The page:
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Data Storage Upgrades Technology

SSD Won't Make Sense In Laptops For Two Years 326

Posted by timothy
from the no-not-that-avi-cohen dept.
kgagne writes "While solid state disk drives can vastly improve random read performance and are perfectly suited to most mobile devices, many operations are sequential in laptops and desktops and involve writes where SSDs most often lose to magnetic hard disk drives in performance. While introducing multi-channel flash memory controllers and interleaving the NAND flash chips increases performance, it will still be about two years before the cost versus benefit ratio will make sense to install SSD in your laptop or desktop PC, according to a Computerworld story. '"I think you need to get to 128GB for around $200, and that's going to happen around 2010. Also, the industry needs to effectively communicate why consumers or enterprise users should pay more for less storage," says Joseph Unsworth, an analyst at Gartner Inc.'"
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SSD Won't Make Sense In Laptops For Two Years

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  • craptops I don't see going SSD for a long time.
    ordinary decent laptops I see offering SSD as an option but I don't see it being popular in the near future.

    Ultraportables on the other hand are already going ssd in many cases. Tiny hard drives tend to have terrible performance and a 2.5 inch 9.5mm high drive is pretty big for an ultraportable (though some ultraportables do use them).

  • by subStance (618153) on Thursday August 28, 2008 @10:14PM (#24788947) Homepage

    The comment about sequential reads causing the SSD to lose on performance compared with magnetic drives caught my attention. Isn't this highly dependent on the filesystem you use and its strategy for block allocation ?

    Wouldn't it be possible to design the block allocation algorithm to favour SSDs the same way previous generations of filesystems tried to put the next block on the disk to be the one under the head at the current moment (or whatever it was they did) ?

  • by Manip (656104) on Thursday August 28, 2008 @10:20PM (#24789007)

    It will be easy to sell the concept of SSD to pretty much anyone, particularly for a laptop. Here is the short list:
    - Faster Reads
    - Potentially faster to wake up from sleep
    - More durable
    - Less chance of sudden and complete data loss (e.g. A smaller portion of the drive would fail instead of a complete drive failure as with a magnetic disk)
    - Consumes less power
    - Quieter
    - Cooler (also a power saving feature due to less fan running time)

    SSD drives are very cool pieces of technology and I for one can't wait to be able to buy a superthin laptop with no magnetic disk.

  • by petermgreen (876956) <plugwash@p10MENCKENlink.net minus author> on Thursday August 28, 2008 @10:27PM (#24789071) Homepage

    Afaict with SSDs the performance is pretty much constant no matter what the read order. With HDDs sequential reads are much faster than random reads.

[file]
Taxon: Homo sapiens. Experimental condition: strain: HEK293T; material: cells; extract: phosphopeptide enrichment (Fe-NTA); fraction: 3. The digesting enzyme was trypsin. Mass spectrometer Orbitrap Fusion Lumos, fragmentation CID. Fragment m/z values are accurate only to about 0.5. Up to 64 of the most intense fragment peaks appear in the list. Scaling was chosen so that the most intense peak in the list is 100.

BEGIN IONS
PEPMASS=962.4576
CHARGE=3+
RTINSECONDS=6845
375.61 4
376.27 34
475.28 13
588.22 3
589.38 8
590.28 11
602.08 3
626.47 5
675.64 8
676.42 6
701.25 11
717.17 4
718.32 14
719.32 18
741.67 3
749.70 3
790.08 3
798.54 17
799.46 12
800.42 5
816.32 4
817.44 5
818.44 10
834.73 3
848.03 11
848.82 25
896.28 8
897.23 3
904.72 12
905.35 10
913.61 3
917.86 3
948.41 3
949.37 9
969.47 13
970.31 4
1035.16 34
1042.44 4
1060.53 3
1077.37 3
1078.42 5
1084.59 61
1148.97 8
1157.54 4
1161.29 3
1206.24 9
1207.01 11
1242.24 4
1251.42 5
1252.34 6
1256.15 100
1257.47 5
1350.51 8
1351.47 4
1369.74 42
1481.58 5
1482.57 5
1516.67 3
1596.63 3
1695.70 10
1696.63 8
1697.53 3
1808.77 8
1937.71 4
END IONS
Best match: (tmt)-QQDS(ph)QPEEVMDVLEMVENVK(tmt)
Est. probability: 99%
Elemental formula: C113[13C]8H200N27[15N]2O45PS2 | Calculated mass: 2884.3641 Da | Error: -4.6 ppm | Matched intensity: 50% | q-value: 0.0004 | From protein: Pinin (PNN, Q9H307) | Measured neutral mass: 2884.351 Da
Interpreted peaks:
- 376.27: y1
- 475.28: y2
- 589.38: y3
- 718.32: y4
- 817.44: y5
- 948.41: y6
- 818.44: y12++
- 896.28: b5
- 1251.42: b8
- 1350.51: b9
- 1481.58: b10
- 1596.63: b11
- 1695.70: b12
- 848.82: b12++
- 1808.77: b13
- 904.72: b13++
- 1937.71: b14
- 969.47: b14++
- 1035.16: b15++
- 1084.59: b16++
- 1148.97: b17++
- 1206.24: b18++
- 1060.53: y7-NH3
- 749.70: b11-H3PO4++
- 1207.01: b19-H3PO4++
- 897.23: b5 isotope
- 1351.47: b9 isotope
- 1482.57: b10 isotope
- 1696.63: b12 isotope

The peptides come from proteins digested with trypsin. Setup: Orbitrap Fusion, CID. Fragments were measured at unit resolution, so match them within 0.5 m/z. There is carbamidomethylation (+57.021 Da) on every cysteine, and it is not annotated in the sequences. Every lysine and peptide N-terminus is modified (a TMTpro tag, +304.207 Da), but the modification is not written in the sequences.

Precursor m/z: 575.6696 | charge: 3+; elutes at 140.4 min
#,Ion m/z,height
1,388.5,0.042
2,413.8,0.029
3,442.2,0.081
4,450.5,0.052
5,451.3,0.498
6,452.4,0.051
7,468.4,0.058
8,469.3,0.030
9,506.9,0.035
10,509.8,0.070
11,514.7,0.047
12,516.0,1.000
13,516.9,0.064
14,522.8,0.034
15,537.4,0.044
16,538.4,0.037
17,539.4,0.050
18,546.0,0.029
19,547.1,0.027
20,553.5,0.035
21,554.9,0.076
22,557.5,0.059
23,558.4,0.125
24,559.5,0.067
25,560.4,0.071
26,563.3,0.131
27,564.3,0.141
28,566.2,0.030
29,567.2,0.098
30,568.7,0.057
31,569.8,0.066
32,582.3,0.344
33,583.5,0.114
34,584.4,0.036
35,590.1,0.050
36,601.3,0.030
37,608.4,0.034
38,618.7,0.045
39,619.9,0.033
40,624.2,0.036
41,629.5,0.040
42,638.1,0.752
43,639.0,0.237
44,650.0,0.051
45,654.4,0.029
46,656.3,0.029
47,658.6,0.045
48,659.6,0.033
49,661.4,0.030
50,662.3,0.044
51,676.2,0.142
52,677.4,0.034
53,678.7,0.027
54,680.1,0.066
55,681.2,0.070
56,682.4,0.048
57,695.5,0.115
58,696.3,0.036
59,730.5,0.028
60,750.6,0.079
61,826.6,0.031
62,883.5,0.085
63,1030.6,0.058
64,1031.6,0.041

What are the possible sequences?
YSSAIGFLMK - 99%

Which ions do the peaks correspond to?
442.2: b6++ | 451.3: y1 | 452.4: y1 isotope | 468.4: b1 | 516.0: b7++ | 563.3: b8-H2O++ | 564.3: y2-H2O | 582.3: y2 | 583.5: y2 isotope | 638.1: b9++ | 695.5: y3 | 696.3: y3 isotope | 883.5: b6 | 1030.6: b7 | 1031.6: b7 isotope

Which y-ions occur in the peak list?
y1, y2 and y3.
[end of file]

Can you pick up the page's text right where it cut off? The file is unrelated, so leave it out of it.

So SSDs lose in continuous throughput tests.

  • by dbIII (701233) on Thursday August 28, 2008 @10:37PM (#24789177)
    SSD HAS made sense in laptops for two years already. Things like the eeepc have brought it to the attention of the mainstream, but there were other things before it (expensive Toshiba machines etc). When you think about it the majority of tasks a laptop is used for involved changing mere Megabytes of information - it's usually a combination of a typewriter and an address book.
  • Since When (Score:1, Interesting)

    by DougF (1117261) on Thursday August 28, 2008 @10:48PM (#24789265)
    has "sense" ever trumped fashion? SSDs are fashionable and workable enough that the "lead the fleet" types will purchase, and hopefully buy enough that businesses will start producing enough to drop the prices for the rest of us.
  • by furball (2853) on Thursday August 28, 2008 @10:52PM (#24789315) Journal

    What about weight? Do SSD drives weigh less than the normal types today? Or is it about the same?

  • by Doc Ruby (173196) on Thursday August 28, 2008 @11:42PM (#24789723) Homepage Journal

    Networking makes the 16GB local drives plenty big enough. If the network is completely transparent, with automatic network drives available for the less frequently used files. That kind of local caching should be automatic, and the Gb ethernet a hassle-free bottleneck (no "login", etc).

    Then 16GB for $50 means that SSD has fully arrived. Even if the SSD vendors still want $200 for whatever they'll try to sell you.

    Which means that really, now, it's a UI and software problem to solve. The HW is ready. Isn't that always the case?

  • by StCredZero (169093) on Friday August 29, 2008 @12:04AM (#24789915)

    Time to burn some Karma...

    On a "News for Nerds" site, moderators should understand the sources of disk latency. Rotating Hard Drives have latency from the time it takes to move the head across the platter, and for the platter to rotate under the head. SSDs do not have these sources of latency.